Our journeys in Turkey
10.07.2010 75 °F
We love Turkey! We didn’t have any real expectations, but we’ve come away knowing that it’s definitely a place we’d like to return someday. It’s a beautiful country with so much history and so much potential. Two days ago, we were in Kusadasi (“COOSH-uh-dah-see”) and Ephesus (“EFF-uh-sus”), and yesterday we were in Istanbul. I debated whether to split this into two reasonable entries or keep it as one huge entry, and decided on the latter, so I apologize for the length. I’ll try not to get so behind in the future!
Thursday started with our arrival into Kusadasi. We met our tour group at 7:10am, after a quick breakfast. Our tour guide was named Tan and did a phenomenal job of giving us interesting information, showing us all the critical sites, and making the day fun. On the bus, he pointed out several interesting features of the Kusadasi/ Ephesus region, including the beautiful 5-star hotels on the ocean that go for around $120/night. NICE ocean-side condos go for around $200K, and several wealthy Europeans use the area for their summer homes. In fact, the population of Kusadasi is 500,000 in the summer, and only 40,000 in the winter! It’s a quickly growing area, but because the government wants to make the “summering” experience as pleasant as possible for those who are funding the Kusadasian economy, construction is actually banned from April through September! We thought this was a little funny!
After a short bus ride, we headed to the House of the Virgin Mary. When Jesus was crucified, he entrusted the care of his mother to St. John, who took Mary to the Ephesus region around 40 AD and lived with her there until her death. This is believed to have been her house. As seems to be the trend in Europe in summer, there were considerable lines to get in, but the surrounding area was gorgeous so we didn’t mind. Unfortunately, you couldn’t take pictures inside the house, but it basically looked like a one-room, small, stone … house. It was still very cool to be standing in such an old structure – the bottom 25% of the house is still untouched from its original construction, the top 75% has been reconstructed. I lit a candle for the health of our families – especially Ama – here!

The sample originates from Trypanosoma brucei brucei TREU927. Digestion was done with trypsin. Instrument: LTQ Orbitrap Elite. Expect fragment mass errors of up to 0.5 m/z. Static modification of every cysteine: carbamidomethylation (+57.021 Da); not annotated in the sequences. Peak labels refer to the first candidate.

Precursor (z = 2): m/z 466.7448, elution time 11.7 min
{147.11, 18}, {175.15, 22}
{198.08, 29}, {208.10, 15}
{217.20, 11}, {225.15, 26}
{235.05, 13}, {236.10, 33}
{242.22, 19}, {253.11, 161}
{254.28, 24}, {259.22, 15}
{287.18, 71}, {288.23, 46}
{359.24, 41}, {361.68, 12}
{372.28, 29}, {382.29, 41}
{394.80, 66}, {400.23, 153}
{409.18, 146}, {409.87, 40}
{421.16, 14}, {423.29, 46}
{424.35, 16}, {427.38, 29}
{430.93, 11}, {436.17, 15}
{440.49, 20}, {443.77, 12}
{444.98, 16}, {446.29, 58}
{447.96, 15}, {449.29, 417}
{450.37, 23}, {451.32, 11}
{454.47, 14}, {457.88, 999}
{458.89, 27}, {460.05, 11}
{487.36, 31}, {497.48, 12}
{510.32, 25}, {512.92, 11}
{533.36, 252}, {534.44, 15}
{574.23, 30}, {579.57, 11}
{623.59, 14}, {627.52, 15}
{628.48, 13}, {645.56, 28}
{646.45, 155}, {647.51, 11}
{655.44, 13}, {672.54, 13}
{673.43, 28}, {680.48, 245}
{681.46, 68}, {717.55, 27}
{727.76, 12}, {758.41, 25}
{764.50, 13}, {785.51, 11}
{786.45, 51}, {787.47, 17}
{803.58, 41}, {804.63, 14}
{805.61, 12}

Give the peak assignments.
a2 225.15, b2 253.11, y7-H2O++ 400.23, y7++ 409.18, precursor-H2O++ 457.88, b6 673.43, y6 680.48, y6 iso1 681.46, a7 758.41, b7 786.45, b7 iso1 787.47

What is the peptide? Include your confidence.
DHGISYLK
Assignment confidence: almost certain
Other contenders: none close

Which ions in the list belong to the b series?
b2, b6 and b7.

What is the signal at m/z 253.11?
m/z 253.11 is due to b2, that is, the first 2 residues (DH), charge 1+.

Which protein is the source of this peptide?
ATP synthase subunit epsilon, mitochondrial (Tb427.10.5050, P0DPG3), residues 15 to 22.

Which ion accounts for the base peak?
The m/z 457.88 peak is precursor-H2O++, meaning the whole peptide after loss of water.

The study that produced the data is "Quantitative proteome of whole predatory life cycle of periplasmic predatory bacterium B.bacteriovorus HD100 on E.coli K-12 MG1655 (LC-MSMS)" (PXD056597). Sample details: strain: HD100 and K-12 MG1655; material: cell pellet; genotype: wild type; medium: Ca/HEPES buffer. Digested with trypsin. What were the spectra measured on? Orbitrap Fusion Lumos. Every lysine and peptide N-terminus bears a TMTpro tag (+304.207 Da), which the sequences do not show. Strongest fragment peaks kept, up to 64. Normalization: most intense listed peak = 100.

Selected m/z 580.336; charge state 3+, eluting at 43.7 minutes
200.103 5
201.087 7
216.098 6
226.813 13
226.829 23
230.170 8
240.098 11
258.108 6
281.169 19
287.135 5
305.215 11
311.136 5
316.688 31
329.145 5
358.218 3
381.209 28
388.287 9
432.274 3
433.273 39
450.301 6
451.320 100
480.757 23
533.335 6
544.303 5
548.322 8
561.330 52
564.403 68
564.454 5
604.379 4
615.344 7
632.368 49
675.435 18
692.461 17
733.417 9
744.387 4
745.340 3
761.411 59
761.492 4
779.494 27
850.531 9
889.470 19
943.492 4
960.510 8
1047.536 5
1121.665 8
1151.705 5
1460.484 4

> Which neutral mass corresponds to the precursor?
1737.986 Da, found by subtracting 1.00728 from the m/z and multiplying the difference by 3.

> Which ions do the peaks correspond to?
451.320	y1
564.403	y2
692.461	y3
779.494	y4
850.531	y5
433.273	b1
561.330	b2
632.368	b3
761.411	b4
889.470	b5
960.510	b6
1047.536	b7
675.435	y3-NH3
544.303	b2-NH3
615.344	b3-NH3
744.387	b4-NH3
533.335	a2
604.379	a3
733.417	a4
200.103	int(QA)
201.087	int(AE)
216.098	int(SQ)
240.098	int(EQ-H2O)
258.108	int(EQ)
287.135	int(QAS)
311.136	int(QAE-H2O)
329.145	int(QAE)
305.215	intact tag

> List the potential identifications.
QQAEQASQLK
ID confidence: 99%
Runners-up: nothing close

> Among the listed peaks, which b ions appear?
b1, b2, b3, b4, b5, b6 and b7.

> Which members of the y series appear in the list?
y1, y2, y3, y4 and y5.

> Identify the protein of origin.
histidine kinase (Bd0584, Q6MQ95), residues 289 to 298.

After the House of the Virgin Mary, we headed to Ephesus (as in the Ephesians from the Bible). What remains is a bunch of ruins and several marble roads, but there is still enough (especially after reconstruction efforts) to see the different areas of the city and identify the function of most buildings. The city was much bigger than we expected – and they estimate that 90% of it is still covered by a mountain (which was formed over the city after an earthquake in 614 AD). It was SO much fun to imagine people walking around in this village so long ago! Most of the standing structures date back from the 100s – 500s AD.
Here, you’ll notice a theatre (the “back up” theatre – you’ll see the Grand Theatre at the end), the goddess Nike with Kev, ruins of temples and stores (anything that looks like a cave inside of an arch was a store, mostly selling jewelry), and a marble ball – the ball represents Trajan (an emperor or other type of ruler) stepping on the world, showing that he was ruler and in control of it. How interesting that in the 400s, Trajan and the Ephesians knew that the world was round, far before Columbus!
The largest and prettiest standing structure in Ephesus is the Library that you see here. It was next to the house of prostitution, and there were underground tunnels connecting the two (“Honey, don’t worry, I’m just going to the library to educate myself…”)!
This street is called Arcadian Street or Harbour Street, and there is evidence that St. John, Mark Anthony and Cleopatra, and others that we can’t remember have walked along it.
This is the Grand Theatre, which seats about 40,000 and again dates back from the 400s. Recently, they opened it up to people like Diana Ross, Elton John, and Sting for fundraising concerts. Unfortunately, Sting’s fans got a little rowdy and ended up doing more damage to the theatre than the money they raised!
Somewhere in there, I bought a pashmina – isn’t it pretty?
Last, we stopped at the tomb of St. John. St. John’s bones were actually physically here until a few years ago, when the Vatican barged in and claimed rights to them and took them to Italy. There was not a ton to see here, but it was a nice end to the day and again fun to see something to historic. By the way, if you’ve been noticing blue headphones, the guide talks into a microphone that is broadcast through those. Our tour groups have only been 20-30 people, but it still helps in case you want to go wander off away from the group but still want to catch all the information!
After the day’s tour, we headed back, grabbed lunch and did a little reading. We went to the gym and spent some time around the ship and on our balcony, and then headed to dinner. We started with soup (Red bean for Kev, minestrone for me) and salad, then Kev had homestyle chicken breast and I had Shrimp fra Diavolo (why do I always have trouble with shrimp dish names? This is probably wrong, but it was tasty!) Kev finished with a 4-layer ice cream cake and I had limoncello sorbet. Yum! After dinner, we entered a blackjack tournament (it was only $10 to enter), and lost miserably. You started with $1,000 (of “fake” chips) and only played 7 rounds. I ended with $3,200 and thought that was good, but the winner had $12,000! We spent some time playing real blackjack also, headed to a few more bars, and called it a night. It was a bit too long and “fun” of a night, because our 5:50am wake up call the next morning was not pleasant! …